About 10 miles up the road from Squaw Lakes is Applegate Lake, a long lake with several arms. The Applegate Recreation Area has four camp parks nearby, two day-use swimming areas, and dry RV parking available. Hikers can take trails that follow the 17.5-mile shoreline. The 10-mph boat speed makes it a great place to slow down and enjoy the scenery. On an outing with friends, Renee and I went almost-kayaking. Not a new sport, just a great activity cut short by thunder and lightning and rain. The campsites and store are operated seasonally.

The Ranger feels people see a forest ranger as a person somewhere between an adult Eagle Scout and a Canadian Mountie—a rugged, independent individual who advocates for and protects both nature and man. “My emphasis is on public safety.” He underlines the need to plan and the wherewithal to survive if disaster, major or minor, strikes. Carry essential survival equipment: waterproof matches in a container, candle or other fire starter material, space blanket, garbage bag or waterproof poncho, knife, whistle, signal mirror, extra clothing/food/water, detailed map of the area, compass, flashlight, first aid kit, metal cup, 30’ nylon shroud line. Hopefully it all stays stowed. Leave a detailed trip plan with a responsible person, including names and physical descriptions of your fellow travelers, and a description and license plate numbers of all vehicles. Go slow on forest roads for safety and out of respect for others, the environment, and forest life.

“Be nice to each other,” the Ranger urges. Sounds basic, but tempers can flare. He invites people to ask the rangers questions about how to do things, the history of an area, and conditions. “We’re public servants first and foremost.”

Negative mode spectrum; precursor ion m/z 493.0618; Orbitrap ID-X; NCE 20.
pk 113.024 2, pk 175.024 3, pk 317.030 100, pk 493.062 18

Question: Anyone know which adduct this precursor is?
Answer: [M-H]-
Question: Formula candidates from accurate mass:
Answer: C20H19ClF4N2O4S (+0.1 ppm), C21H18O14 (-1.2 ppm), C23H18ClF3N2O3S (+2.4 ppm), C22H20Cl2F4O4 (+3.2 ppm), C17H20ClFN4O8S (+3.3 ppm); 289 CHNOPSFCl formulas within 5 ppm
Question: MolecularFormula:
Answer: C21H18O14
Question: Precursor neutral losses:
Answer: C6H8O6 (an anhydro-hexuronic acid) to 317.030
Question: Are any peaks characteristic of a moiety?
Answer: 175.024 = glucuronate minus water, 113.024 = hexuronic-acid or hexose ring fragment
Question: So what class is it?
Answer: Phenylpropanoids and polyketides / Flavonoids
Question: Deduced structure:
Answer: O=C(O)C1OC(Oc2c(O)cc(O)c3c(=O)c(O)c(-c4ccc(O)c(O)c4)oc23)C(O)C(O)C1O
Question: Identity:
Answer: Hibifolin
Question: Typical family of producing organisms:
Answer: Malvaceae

Fire safety is crucial. As Smokey Bear famously advises: “Remember, only YOU can prevent forest fires.” Light campfires only if allowed or safe, put them out, and be prepared if one gets out of control.

Water safety is also crucial. Know how to swim, teach your kids how, always use personal floatation devices, and remember that mountain lake water is cold. Check on lake conditions and keep an eye on weather—waves and lightning can change a fun outing into a tragedy in moments. Know what to do in such conditions. (Check the National Weather Service site.) The Ranger cautions against excessive drinking and boating, reminding folks that the combination can be as deadly on the water as it is on the highway. Boaters are reminded to never launch a dirty boat, and to clean, scrub, drain and dry their boats afterward to help stop the spread of highly destructive water life, plants, diseases, and viruses.

If you want to go farther afield than what we’ve covered here, dig out a map and consider heading west to the coast or east to the Nevada border. Either direction, you’ll find more lakes. Wherever you choose to enjoy the water, be prepared. Check websites—we’ve only skimmed the surface—to determine what each lake has to offer and what restrictions apply. Then grab your safety kit, sunscreen, bug spray, a hat, and head out. The lakes await you. Smiling, the Ranger would wave you off with these words: “Be safe and have fun.” 

 

Oregon Department of Fish and Wildlife

www.dfw.state.or.us

 

National Forest Service

www.fs.fed.us

 

National Weather Service

www.weather.gov

 

Bureau of Land Management

www.blm.gov